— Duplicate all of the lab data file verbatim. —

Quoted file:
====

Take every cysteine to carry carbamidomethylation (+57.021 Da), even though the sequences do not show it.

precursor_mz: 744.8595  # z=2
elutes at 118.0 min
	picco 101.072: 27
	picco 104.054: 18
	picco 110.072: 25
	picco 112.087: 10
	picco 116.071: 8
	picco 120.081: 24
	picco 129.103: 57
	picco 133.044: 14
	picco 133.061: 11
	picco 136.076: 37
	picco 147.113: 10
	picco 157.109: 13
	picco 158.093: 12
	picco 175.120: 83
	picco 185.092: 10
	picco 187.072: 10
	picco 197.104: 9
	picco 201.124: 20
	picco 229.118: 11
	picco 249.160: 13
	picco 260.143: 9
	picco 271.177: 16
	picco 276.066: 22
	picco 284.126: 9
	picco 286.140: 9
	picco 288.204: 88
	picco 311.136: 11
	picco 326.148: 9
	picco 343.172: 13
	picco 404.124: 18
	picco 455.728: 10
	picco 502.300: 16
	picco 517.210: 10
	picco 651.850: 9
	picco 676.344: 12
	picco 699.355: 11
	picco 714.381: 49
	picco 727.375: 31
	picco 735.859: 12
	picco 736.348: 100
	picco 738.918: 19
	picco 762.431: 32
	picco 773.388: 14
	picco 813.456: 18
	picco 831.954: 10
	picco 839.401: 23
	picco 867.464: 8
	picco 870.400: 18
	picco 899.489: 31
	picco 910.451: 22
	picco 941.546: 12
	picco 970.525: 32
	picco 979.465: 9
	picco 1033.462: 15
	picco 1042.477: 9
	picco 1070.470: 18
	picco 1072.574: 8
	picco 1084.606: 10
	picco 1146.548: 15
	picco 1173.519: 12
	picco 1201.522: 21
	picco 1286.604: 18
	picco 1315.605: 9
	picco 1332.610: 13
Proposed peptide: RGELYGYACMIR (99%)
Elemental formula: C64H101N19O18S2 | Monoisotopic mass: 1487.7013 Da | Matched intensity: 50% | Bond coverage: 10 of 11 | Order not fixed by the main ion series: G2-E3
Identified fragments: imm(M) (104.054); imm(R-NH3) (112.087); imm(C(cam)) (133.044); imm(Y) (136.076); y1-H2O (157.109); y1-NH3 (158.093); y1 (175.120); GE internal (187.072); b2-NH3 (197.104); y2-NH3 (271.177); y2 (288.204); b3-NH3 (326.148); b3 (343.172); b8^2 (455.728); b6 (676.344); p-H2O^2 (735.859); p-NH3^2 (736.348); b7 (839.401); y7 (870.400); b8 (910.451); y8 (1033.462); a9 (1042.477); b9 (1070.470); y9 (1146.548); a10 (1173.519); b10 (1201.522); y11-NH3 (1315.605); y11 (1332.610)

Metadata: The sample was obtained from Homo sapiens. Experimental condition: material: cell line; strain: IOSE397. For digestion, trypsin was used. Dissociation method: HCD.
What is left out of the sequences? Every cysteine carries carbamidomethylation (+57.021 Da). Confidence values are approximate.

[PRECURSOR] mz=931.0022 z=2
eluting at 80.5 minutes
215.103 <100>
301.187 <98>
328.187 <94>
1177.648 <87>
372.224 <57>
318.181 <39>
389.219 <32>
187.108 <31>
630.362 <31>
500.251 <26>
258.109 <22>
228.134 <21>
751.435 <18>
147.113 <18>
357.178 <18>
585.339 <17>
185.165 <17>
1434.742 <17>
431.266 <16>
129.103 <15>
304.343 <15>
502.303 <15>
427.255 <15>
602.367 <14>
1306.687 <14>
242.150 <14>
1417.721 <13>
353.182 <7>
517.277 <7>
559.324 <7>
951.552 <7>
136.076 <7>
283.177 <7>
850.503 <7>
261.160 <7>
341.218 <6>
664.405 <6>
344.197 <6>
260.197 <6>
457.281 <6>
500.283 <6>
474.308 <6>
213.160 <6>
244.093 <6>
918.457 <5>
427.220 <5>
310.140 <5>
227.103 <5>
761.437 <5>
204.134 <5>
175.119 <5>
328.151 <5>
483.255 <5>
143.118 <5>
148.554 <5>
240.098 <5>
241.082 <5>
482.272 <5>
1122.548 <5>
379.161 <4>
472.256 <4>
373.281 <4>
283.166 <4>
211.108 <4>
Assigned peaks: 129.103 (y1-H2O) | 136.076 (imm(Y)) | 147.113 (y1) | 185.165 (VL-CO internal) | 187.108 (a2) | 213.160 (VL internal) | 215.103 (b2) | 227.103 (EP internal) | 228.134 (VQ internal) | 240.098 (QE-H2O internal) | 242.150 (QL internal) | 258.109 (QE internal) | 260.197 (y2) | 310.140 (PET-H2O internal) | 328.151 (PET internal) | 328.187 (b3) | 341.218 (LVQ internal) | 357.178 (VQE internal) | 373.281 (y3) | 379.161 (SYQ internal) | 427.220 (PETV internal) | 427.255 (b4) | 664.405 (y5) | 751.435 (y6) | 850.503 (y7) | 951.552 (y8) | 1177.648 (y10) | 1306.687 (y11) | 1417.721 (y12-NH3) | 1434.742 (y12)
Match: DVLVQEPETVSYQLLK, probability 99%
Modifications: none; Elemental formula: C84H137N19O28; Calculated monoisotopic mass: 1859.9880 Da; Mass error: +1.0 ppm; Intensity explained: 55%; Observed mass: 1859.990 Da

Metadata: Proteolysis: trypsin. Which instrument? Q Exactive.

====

Take every cysteine to carry carbamidomethylation (+57.021 Da), even though the sequences do not show it.

precursor_mz: 744.8595  # z=2
elutes at 118.0 min
	picco 101.072: 27
	picco 104.054: 18
	picco 110.072: 25
	picco 112.087: 10
	picco 116.071: 8
	picco 120.081: 24
	picco 129.103: 57
	picco 133.044: 14
	picco 133.061: 11
	picco 136.076: 37
	picco 147.113: 10
	picco 157.109: 13
	picco 158.093: 12
	picco 175.120: 83
	picco 185.092: 10
	picco 187.072: 10
	picco 197.104: 9
	picco 201.124: 20
	picco 229.118: 11
	picco 249.160: 13
	picco 260.143: 9
	picco 271.177: 16
	picco 276.066: 22
	picco 284.126: 9
	picco 286.140: 9
	picco 288.204: 88
	picco 311.136: 11
	picco 326.148: 9
	picco 343.172: 13
	picco 404.124: 18
	picco 455.728: 10
	picco 502.300: 16
	picco 517.210: 10
	picco 651.850: 9
	picco 676.344: 12
	picco 699.355: 11
	picco 714.381: 49
	picco 727.375: 31
	picco 735.859: 12
	picco 736.348: 100
	picco 738.918: 19
	picco 762.431: 32
	picco 773.388: 14
	picco 813.456: 18
	picco 831.954: 10
	picco 839.401: 23
	picco 867.464: 8
	picco 870.400: 18
	picco 899.489: 31
	picco 910.451: 22
	picco 941.546: 12
	picco 970.525: 32
	picco 979.465: 9
	picco 1033.462: 15
	picco 1042.477: 9
	picco 1070.470: 18
	picco 1072.574: 8
	picco 1084.606: 10
	picco 1146.548: 15
	picco 1173.519: 12
	picco 1201.522: 21
	picco 1286.604: 18
	picco 1315.605: 9
	picco 1332.610: 13
Proposed peptide: RGELYGYACMIR (99%)
Elemental formula: C64H101N19O18S2 | Monoisotopic mass: 1487.7013 Da | Matched intensity: 50% | Bond coverage: 10 of 11 | Order not fixed by the main ion series: G2-E3
Identified fragments: imm(M) (104.054); imm(R-NH3) (112.087); imm(C(cam)) (133.044); imm(Y) (136.076); y1-H2O (157.109); y1-NH3 (158.093); y1 (175.120); GE internal (187.072); b2-NH3 (197.104); y2-NH3 (271.177); y2 (288.204); b3-NH3 (326.148); b3 (343.172); b8^2 (455.728); b6 (676.344); p-H2O^2 (735.859); p-NH3^2 (736.348); b7 (839.401); y7 (870.400); b8 (910.451); y8 (1033.462); a9 (1042.477); b9 (1070.470); y9 (1146.548); a10 (1173.519); b10 (1201.522); y11-NH3 (1315.605); y11 (1332.610)

Metadata: The sample was obtained from Homo sapiens. Experimental condition: material: cell line; strain: IOSE397. For digestion, trypsin was used. Dissociation method: HCD.
What is left out of the sequences? Every cysteine carries carbamidomethylation (+57.021 Da). Confidence values are approximate.

[PRECURSOR] mz=931.0022 z=2
eluting at 80.5 minutes
215.103 <100>
301.187 <98>
328.187 <94>
1177.648 <87>
372.224 <57>
318.181 <39>
389.219 <32>
187.108 <31>
630.362 <31>
500.251 <26>
258.109 <22>
228.134 <21>
751.435 <18>
147.113 <18>
357.178 <18>
585.339 <17>
185.165 <17>
1434.742 <17>
431.266 <16>
129.103 <15>
304.343 <15>
502.303 <15>
427.255 <15>
602.367 <14>
1306.687 <14>
242.150 <14>
1417.721 <13>
353.182 <7>
517.277 <7>
559.324 <7>
951.552 <7>
136.076 <7>
283.177 <7>
850.503 <7>
261.160 <7>
341.218 <6>
664.405 <6>
344.197 <6>
260.197 <6>
457.281 <6>
500.283 <6>
474.308 <6>
213.160 <6>
244.093 <6>
918.457 <5>
427.220 <5>
310.140 <5>
227.103 <5>
761.437 <5>
204.134 <5>
175.119 <5>
328.151 <5>
483.255 <5>
143.118 <5>
148.554 <5>
240.098 <5>
241.082 <5>
482.272 <5>
1122.548 <5>
379.161 <4>
472.256 <4>
373.281 <4>
283.166 <4>
211.108 <4>
Assigned peaks: 129.103 (y1-H2O) | 136.076 (imm(Y)) | 147.113 (y1) | 185.165 (VL-CO internal) | 187.108 (a2) | 213.160 (VL internal) | 215.103 (b2) | 227.103 (EP internal) | 228.134 (VQ internal) | 240.098 (QE-H2O internal) | 242.150 (QL internal) | 258.109 (QE internal) | 260.197 (y2) | 310.140 (PET-H2O internal) | 328.151 (PET internal) | 328.187 (b3) | 341.218 (LVQ internal) | 357.178 (VQE internal) | 373.281 (y3) | 379.161 (SYQ internal) | 427.220 (PETV internal) | 427.255 (b4) | 664.405 (y5) | 751.435 (y6) | 850.503 (y7) | 951.552 (y8) | 1177.648 (y10) | 1306.687 (y11) | 1417.721 (y12-NH3) | 1434.742 (y12)
Match: DVLVQEPETVSYQLLK, probability 99%
Modifications: none; Elemental formula: C84H137N19O28; Calculated monoisotopic mass: 1859.9880 Da; Mass error: +1.0 ppm; Intensity explained: 55%; Observed mass: 1859.990 Da

Metadata: Proteolysis: trypsin. Which instrument? Q Exactive.